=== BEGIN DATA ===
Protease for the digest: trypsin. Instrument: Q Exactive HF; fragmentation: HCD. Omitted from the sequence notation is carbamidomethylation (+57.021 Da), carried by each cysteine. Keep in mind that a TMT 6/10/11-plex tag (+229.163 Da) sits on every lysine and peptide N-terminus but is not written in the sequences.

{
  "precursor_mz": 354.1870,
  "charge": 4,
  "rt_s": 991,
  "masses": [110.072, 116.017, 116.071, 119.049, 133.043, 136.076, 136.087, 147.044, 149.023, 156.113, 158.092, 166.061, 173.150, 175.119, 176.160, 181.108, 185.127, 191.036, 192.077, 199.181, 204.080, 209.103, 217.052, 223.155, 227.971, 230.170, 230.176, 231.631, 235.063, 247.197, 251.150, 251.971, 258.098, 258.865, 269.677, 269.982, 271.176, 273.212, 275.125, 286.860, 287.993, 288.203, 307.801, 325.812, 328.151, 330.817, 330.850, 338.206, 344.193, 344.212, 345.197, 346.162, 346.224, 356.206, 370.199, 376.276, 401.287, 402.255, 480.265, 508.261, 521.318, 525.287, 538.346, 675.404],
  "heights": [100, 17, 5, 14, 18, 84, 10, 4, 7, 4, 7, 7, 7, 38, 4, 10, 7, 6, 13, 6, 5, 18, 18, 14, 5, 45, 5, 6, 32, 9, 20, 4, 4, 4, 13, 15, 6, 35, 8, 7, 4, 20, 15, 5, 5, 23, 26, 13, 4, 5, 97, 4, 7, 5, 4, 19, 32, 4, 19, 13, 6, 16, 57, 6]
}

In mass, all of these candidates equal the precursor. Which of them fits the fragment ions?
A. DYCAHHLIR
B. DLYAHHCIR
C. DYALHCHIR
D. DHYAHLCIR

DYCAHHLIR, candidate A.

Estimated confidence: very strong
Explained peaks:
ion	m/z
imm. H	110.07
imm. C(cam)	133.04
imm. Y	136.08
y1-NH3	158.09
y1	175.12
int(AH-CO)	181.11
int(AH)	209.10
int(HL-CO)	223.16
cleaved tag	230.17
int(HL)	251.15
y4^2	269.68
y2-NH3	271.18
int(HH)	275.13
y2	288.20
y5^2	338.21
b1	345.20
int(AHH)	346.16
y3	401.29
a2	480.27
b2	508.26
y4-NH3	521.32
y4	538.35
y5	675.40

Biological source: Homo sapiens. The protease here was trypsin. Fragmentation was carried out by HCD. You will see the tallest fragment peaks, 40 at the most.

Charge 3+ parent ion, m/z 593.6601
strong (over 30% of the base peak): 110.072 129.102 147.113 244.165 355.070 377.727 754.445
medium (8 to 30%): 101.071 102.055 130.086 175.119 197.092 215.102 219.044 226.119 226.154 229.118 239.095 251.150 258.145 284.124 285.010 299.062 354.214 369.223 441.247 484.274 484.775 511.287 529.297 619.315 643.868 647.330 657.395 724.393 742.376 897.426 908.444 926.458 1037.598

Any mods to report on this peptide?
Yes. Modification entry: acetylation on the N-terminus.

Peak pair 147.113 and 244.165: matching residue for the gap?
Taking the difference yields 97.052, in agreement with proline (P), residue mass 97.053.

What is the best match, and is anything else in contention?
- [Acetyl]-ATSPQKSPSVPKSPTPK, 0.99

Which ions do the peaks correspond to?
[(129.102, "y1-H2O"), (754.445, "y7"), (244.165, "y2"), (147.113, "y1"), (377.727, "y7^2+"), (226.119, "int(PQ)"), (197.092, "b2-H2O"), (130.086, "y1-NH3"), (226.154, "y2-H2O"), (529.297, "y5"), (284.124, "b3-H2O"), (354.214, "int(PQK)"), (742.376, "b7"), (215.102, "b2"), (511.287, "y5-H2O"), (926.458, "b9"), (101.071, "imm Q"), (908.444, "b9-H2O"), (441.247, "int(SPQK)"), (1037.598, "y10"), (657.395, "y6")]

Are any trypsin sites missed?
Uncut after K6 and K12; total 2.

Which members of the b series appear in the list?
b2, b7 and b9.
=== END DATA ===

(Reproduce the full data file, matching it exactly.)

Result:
Protease for the digest: trypsin. Instrument: Q Exactive HF; fragmentation: HCD. Omitted from the sequence notation is carbamidomethylation (+57.021 Da), carried by each cysteine. Keep in mind that a TMT 6/10/11-plex tag (+229.163 Da) sits on every lysine and peptide N-terminus but is not written in the sequences.

{
  "precursor_mz": 354.1870,
  "charge": 4,
  "rt_s": 991,
  "masses": [110.072, 116.017, 116.071, 119.049, 133.043, 136.076, 136.087, 147.044, 149.023, 156.113, 158.092, 166.061, 173.150, 175.119, 176.160, 181.108, 185.127, 191.036, 192.077, 199.181, 204.080, 209.103, 217.052, 223.155, 227.971, 230.170, 230.176, 231.631, 235.063, 247.197, 251.150, 251.971, 258.098, 258.865, 269.677, 269.982, 271.176, 273.212, 275.125, 286.860, 287.993, 288.203, 307.801, 325.812, 328.151, 330.817, 330.850, 338.206, 344.193, 344.212, 345.197, 346.162, 346.224, 356.206, 370.199, 376.276, 401.287, 402.255, 480.265, 508.261, 521.318, 525.287, 538.346, 675.404],
  "heights": [100, 17, 5, 14, 18, 84, 10, 4, 7, 4, 7, 7, 7, 38, 4, 10, 7, 6, 13, 6, 5, 18, 18, 14, 5, 45, 5, 6, 32, 9, 20, 4, 4, 4, 13, 15, 6, 35, 8, 7, 4, 20, 15, 5, 5, 23, 26, 13, 4, 5, 97, 4, 7, 5, 4, 19, 32, 4, 19, 13, 6, 16, 57, 6]
}

In mass, all of these candidates equal the precursor. Which of them fits the fragment ions?
A. DYCAHHLIR
B. DLYAHHCIR
C. DYALHCHIR
D. DHYAHLCIR

DYCAHHLIR, candidate A.

Estimated confidence: very strong
Explained peaks:
ion	m/z
imm. H	110.07
imm. C(cam)	133.04
imm. Y	136.08
y1-NH3	158.09
y1	175.12
int(AH-CO)	181.11
int(AH)	209.10
int(HL-CO)	223.16
cleaved tag	230.17
int(HL)	251.15
y4^2	269.68
y2-NH3	271.18
int(HH)	275.13
y2	288.20
y5^2	338.21
b1	345.20
int(AHH)	346.16
y3	401.29
a2	480.27
b2	508.26
y4-NH3	521.32
y4	538.35
y5	675.40

Biological source: Homo sapiens. The protease here was trypsin. Fragmentation was carried out by HCD. You will see the tallest fragment peaks, 40 at the most.

Charge 3+ parent ion, m/z 593.6601
strong (over 30% of the base peak): 110.072 129.102 147.113 244.165 355.070 377.727 754.445
medium (8 to 30%): 101.071 102.055 130.086 175.119 197.092 215.102 219.044 226.119 226.154 229.118 239.095 251.150 258.145 284.124 285.010 299.062 354.214 369.223 441.247 484.274 484.775 511.287 529.297 619.315 643.868 647.330 657.395 724.393 742.376 897.426 908.444 926.458 1037.598

Any mods to report on this peptide?
Yes. Modification entry: acetylation on the N-terminus.

Peak pair 147.113 and 244.165: matching residue for the gap?
Taking the difference yields 97.052, in agreement with proline (P), residue mass 97.053.

What is the best match, and is anything else in contention?
- [Acetyl]-ATSPQKSPSVPKSPTPK, 0.99

Which ions do the peaks correspond to?
[(129.102, "y1-H2O"), (754.445, "y7"), (244.165, "y2"), (147.113, "y1"), (377.727, "y7^2+"), (226.119, "int(PQ)"), (197.092, "b2-H2O"), (130.086, "y1-NH3"), (226.154, "y2-H2O"), (529.297, "y5"), (284.124, "b3-H2O"), (354.214, "int(PQK)"), (742.376, "b7"), (215.102, "b2"), (511.287, "y5-H2O"), (926.458, "b9"), (101.071, "imm Q"), (908.444, "b9-H2O"), (441.247, "int(SPQK)"), (1037.598, "y10"), (657.395, "y6")]

Are any trypsin sites missed?
Uncut after K6 and K12; total 2.

Which members of the b series appear in the list?
b2, b7 and b9.